MOTHERS WHO have child after child removed into care were the subject of an event at Bristol Justice Centre last week which was reported by Family Law and Child Protection Resource. Over half of mothers that face repeated returns to the family court have been in care themselves, according to Lancashire social work professor Karen Broadbent. Georgina Perry spoke about the Pause project – which aimed to help women avoid having to face repeat care proceedings. But blogger Surviving Safeguarding, whose children and herself had been in care, said she was “uneasy” about the project, specifically its requirement for the mothers involved to take long-term birth control.
AS NATIONAL Adoption Week came to a close on Sunday the British Association of Social Workers reminded us of their UK-wide enquiry to consider the role of social work in adoption. “Whilst adoption can provide safe, secure and loving care for some children, the current focus has raised questions, particularly in relation to the non-consensual nature of many adoptions, and its promotion in the context of austerity and cuts to early help, and family support,” the organisation said. In the run-up to the week Amanda Boorman of the post adoption peer support charity The Open Nest wrote more bluntly in Community Care about how the celebrations of National Adoption Week were often difficult to square with some of the experiences of parents they speak to. “We can all agree there is a clear agenda in adoption policy and National Adoption Week is PR and marketing for that agenda,” she said.
OFSTED CHIEF Sir Michael Wilshaw wrote to HM Chief Inspector of Constabulary Sir Tom Winsor to warn of his growing concern about police forces’ failures to take their child protection duties seriously. The problems varied between forces, with Cleveland causing the greatest worry. In Bromley inspectors found there were delays in reporting when a child in care had gone missing which meant it was unclear whether the child had returned home or still had to be traced. Elsewhere a failure by police officers to accompany social workers on home visits resulted in a delay in children at risk of immediate harm coming into care.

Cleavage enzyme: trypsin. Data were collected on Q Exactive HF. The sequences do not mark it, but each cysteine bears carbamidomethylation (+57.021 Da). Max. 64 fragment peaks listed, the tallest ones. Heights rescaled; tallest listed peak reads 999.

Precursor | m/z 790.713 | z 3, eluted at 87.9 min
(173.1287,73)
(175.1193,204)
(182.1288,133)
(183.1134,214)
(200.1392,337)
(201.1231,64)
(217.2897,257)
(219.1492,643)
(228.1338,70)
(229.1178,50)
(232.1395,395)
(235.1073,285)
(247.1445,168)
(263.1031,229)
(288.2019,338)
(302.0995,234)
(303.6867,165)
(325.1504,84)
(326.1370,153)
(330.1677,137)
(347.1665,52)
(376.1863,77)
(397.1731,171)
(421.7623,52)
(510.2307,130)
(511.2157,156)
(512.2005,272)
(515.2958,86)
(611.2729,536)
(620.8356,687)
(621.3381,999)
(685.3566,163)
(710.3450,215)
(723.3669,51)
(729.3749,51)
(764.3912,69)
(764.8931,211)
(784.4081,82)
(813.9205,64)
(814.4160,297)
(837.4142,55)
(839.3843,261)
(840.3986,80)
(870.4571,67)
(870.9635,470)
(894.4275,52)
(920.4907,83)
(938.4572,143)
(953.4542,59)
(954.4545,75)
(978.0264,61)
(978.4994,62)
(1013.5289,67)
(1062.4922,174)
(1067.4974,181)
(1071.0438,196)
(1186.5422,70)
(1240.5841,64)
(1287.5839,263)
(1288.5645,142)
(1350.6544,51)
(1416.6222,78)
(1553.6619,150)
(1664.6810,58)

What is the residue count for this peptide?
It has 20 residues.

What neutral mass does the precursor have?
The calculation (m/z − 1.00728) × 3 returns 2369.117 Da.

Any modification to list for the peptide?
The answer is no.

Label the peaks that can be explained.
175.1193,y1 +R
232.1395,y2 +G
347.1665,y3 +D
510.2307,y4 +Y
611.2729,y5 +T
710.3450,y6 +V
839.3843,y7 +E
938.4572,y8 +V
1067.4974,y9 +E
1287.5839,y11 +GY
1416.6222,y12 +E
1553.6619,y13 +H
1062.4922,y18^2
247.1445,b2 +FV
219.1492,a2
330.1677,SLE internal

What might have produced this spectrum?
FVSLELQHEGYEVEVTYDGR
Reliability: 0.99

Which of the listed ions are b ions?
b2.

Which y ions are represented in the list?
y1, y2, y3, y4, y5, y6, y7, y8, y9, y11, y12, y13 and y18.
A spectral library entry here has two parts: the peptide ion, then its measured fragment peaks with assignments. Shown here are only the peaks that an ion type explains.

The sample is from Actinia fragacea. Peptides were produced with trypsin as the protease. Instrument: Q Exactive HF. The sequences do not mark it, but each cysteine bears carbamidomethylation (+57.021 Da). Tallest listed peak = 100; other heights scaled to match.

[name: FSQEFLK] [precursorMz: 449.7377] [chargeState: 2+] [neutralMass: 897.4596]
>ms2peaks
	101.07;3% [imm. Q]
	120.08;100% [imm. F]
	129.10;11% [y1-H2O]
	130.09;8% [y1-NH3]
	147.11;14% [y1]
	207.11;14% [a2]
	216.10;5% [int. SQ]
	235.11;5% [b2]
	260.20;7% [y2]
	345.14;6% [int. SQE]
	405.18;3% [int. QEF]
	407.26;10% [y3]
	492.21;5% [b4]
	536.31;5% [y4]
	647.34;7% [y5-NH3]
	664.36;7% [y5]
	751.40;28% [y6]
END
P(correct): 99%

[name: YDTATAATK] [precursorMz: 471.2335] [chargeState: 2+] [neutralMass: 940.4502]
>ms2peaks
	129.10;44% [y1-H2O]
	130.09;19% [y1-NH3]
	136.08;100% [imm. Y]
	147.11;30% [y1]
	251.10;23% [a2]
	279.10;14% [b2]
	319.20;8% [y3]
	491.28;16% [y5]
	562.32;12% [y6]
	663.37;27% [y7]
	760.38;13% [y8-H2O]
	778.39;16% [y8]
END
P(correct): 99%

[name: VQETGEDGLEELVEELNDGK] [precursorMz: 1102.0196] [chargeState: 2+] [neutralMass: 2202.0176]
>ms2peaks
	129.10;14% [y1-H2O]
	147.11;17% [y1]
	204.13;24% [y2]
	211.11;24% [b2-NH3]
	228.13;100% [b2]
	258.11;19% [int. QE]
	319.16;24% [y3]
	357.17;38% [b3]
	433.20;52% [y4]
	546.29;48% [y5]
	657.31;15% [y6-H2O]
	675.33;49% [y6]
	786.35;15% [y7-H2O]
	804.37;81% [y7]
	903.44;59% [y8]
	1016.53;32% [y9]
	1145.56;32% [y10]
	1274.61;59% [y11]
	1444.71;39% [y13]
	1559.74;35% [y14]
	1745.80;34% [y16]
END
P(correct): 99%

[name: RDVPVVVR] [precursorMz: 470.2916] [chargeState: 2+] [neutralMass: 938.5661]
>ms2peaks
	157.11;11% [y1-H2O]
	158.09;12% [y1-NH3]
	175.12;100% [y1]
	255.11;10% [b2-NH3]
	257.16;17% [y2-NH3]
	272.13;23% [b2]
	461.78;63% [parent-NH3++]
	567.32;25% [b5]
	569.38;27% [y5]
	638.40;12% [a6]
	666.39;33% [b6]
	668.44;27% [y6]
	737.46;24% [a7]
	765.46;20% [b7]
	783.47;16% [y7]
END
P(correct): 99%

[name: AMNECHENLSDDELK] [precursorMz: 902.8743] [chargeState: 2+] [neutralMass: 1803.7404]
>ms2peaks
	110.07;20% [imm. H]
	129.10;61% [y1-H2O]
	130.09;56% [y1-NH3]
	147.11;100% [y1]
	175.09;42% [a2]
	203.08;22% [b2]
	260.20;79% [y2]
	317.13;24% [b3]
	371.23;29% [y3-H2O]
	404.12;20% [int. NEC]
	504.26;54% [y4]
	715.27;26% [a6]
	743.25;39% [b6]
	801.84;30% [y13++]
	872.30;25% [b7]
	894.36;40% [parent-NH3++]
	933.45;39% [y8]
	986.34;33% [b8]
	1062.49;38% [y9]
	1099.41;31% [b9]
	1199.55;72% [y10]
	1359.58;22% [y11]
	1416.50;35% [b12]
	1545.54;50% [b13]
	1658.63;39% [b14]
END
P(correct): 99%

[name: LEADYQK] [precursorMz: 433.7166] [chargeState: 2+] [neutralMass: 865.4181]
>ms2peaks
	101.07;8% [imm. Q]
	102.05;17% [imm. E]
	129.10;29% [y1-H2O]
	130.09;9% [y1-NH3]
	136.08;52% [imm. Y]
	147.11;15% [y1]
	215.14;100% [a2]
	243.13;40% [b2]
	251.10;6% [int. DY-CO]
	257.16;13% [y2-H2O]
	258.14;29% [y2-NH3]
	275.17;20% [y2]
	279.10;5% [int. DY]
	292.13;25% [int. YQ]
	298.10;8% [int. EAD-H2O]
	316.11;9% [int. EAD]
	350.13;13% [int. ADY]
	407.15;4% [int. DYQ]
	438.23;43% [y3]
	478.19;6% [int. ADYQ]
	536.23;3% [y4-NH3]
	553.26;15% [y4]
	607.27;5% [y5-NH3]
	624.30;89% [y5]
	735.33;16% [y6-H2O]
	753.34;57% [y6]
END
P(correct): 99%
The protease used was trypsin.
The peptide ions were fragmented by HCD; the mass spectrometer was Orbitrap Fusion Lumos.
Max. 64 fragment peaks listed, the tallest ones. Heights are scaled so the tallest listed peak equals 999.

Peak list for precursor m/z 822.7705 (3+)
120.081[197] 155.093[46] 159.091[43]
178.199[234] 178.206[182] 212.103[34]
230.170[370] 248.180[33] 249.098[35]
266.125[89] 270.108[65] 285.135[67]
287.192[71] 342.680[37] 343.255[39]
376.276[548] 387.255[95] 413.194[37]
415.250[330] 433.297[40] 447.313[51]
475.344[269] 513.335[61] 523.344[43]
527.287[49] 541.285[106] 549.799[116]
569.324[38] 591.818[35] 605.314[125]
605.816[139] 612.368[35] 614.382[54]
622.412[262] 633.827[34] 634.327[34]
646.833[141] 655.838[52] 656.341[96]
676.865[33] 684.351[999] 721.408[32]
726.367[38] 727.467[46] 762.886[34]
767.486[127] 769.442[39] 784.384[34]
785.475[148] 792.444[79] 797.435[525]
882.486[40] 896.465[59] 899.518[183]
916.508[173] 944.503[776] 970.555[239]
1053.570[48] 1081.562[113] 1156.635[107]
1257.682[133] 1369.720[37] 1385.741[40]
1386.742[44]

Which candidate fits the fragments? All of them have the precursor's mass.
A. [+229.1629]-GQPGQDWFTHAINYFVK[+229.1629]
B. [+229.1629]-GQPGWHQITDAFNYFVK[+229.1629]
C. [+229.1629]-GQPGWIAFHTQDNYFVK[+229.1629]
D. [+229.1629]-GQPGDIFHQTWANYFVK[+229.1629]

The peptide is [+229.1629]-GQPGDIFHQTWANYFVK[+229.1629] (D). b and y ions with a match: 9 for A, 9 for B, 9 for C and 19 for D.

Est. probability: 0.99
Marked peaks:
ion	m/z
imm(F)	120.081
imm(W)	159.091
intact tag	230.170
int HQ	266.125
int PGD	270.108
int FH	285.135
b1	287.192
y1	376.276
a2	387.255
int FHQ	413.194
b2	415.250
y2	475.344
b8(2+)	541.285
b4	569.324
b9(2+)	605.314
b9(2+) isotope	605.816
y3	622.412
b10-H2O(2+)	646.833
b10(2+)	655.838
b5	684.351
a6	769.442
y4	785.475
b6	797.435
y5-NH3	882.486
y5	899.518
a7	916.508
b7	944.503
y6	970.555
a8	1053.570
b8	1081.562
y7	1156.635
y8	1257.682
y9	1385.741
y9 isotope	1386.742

AGAINST THE backdrop of another set of convictions against child abusers in Rotherham, the University of Bedfordshire’s Jenny Lloyd argues that the perspective of geographers could help research into tackling child sexual exploitation. “When we think about where child sexual exploitation (CSE) happens we might find ourselves thinking about specific towns and cities – particularly when there has been lots of media attention on these locations. But abuse happens everywhere, and there is far more to ‘place’ than these associations would suggest,” she says. “As researchers and practitioners we need to understand where abuse is happening, but also why is it happening there and how those places are part of the explanation.”
BARNARDOS REMINDED fostering services of the support they offer fostering teams, that are looking after children of offenders, via this new briefing on the i-Hop scheme.
MEANWHILE BLOGGER Lee Harvey Heath writes from a personal perspective about foetal alcohol spectrum disorders (FASD) and tells us why so many people with FASD end up in prison. “FASD is brain damage, irreversible brain damage, and many of those with FASD have been in care,” he writes. “Many of these individuals exposed to alcohol before birth are born addicted to alcohol or drugs. They are also vulnerable, not always knowing right from wrong, with the inability to think about consequences.”
THE TRANSPARENCY project summed up the facts about care proceedings that emerged from what was to be a private law case about custody of a seven year old boy whose gender identity was being disputed by his parents. The case prompted a Christian charity to publicise the case of a couple concerned that social services would take away their teenage daughter if they refused to let her identify as a boy.